Flowers left on Margaret Mary Geib's grave on October 31,…
February 25, 2012
Dear Elizabeth Anne,
Hello, my love! Today I sit down a week late to write you a letter on your birthday.
You just turned two years of age, and I want you to know how much you are already such an integral part of our family. We are the following: Mommy, Daddy, Julia, and yourself, our Elizabeth Anne. We don’t call you Liz, Lizzy, Elizabeth, Betsy, or any such thing – we call you fully “Elizabeth Anne.” All of us (your big sister not the least of which) can hardly imagine life without you, and it gives me so much happiness to see you greet your sister by stumbling towards her in your toddler-gait with arms outstretched. “Julia! Julia!” You call for your sister in your toddler-English and then hug her. You both are smiling.
I have often thought with thankfulness how amiable a child you have been so far. Not fully asleep before I leave you for the night? That’s OK, Daddy, you leave and I will not scream in protest as you walk out. (Your older sister never let me get away with that!) No book tonight before bed? You might complain a bit and then let it go. Not really tired when it is time to take a nap? Most often you will go to sleep anyway after I urge it. Parenting is hard enough, and you have made it less hard with your easygoing nature.
Sure, you can be cranky, tired – full of plaintive tears. But much more often you are full of smiles and laughs. You are a superb hugger and shower us with kisses. And you are so athletic! Your mother especially likes to tell stories of your fearless attempts at scaling rock walls at the park, or jumping from chair to couch without fear in the living room. “She pulls herself up on the jungle gym; she is so strong!” your mother brags. You love to climb onto my back and then onto my shoulders, hanging on for dear life. “Hee haw!” you exclaim, as I walk around with you on back as if I were your horse. It is widely predicted that one day you will become quite the athlete. At the park we come to a set of exercise bars, and you climb up to the very top and hang like a daredevil. (Your sister, on the other hand, decorates the bars with flowers.)
We have well entrenched daily routines and rituals, Elizabeth Anne. For example, almost every evening of your life I have bathed and put you down to sleep. I pay careful attention to your sleeping gear. In winter I was so worried about you getting cold in the middle of the night after you kick off your covers, as you seem unable still to get a blanket over yourself. So I make sure you have long pajamas and a shirt underneath, in addition to your heavy overnight diaper. I come to check on you in the middle of the night, as the thought of my little Elizabeth Anne helpless and shivering in the cold torments me. At bedtime I read a book or two with you and then turn out the light and place you on my chest. With your head lying on my chest you move gently up and down with my breathing, probably listening to my heartbeat. I kiss your hair and slowly rub your back until you have completely given in to sleep. Then I place you in your toddler bed. I can get you to fall asleep just about anywhere anytime, Elizabeth Anne, and your mother looks to me to do it. I am the “closer” at night. I will sit in the dark and pat your back gently as long as it takes – until you let go and sleep overtakes you.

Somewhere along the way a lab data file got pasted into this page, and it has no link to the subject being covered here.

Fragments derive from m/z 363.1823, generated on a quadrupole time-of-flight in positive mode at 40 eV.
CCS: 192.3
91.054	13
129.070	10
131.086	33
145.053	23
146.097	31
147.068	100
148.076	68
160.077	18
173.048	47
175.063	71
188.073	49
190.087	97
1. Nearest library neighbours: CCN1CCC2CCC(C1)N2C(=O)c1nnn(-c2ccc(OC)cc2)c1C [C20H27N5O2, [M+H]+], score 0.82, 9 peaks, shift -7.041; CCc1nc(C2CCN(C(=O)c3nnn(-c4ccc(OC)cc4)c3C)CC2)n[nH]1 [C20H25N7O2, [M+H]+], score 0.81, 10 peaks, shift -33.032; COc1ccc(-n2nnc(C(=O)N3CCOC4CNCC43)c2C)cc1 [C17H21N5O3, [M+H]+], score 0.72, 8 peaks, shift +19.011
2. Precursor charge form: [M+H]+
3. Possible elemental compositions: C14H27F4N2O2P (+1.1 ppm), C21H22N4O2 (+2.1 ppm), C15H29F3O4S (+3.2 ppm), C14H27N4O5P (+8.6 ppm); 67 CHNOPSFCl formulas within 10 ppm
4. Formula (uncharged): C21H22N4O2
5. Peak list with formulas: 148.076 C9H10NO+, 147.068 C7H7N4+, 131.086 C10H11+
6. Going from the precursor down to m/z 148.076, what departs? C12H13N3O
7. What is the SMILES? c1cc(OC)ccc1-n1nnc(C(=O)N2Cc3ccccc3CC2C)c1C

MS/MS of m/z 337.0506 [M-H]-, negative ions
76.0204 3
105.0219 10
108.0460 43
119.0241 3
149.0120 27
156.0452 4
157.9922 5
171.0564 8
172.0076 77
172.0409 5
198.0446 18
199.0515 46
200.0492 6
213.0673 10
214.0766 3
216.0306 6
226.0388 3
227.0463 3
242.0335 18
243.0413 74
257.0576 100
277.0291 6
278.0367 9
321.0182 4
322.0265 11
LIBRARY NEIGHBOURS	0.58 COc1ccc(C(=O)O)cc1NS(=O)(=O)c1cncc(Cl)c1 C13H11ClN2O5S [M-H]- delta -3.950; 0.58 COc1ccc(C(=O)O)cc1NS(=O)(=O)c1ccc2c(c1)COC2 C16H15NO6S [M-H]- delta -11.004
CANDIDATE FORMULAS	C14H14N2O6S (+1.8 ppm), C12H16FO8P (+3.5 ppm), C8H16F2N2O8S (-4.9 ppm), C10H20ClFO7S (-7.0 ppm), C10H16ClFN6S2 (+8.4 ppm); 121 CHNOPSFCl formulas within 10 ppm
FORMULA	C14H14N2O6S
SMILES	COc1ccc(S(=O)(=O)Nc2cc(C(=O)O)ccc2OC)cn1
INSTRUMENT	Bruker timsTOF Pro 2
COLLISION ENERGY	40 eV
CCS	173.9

I insist you sleep in your room at night (despite your occasional loud protestations) and have a gate and lock to ensure this. But around 5:30 a.m. each morning I come in and carry you asleep to our room and bed. The 45 minutes of semi-awake cuddling makes for a wonderful transition from night to day.
What a nice way to wake up!
All this highlights one of the most enjoyable aspects of being a father: the physical joy of hugging your child – or just the reaching out and touching the solid flesh and bone of their arm or tussling their hair. There are all the higher connections between parent and child formed through language and reason, and then there is the primal link of physical touch – a baby daughter deep asleep on her father’s chest – comfortable, protected, not a care in the world, completely relaxed. You have not yet learned to complicate (poison?) your life with overthinking.
So it has been for two years, my daughter. You have kept me up all night before long days of work that next day. You have thrown up on me. You have pooped on me. You have gotten me sick. You routinely dump things all over the floor. You write all over your face with a pen. Last month you dropped my glasses on the floor and then stepped right on them. There have been many sacrifices large and small, but that is par for the course and, overall, you have been an “easy baby.” You are our “Elizabeth Anne” and that has meant more good times than bad.
I have enjoyed these past two years, and you have enriched our lives so much. I think of you and smile. And the future (mine, yours; ours) I look forward to.
Happy belated second birthday, daughter mine!
I love you,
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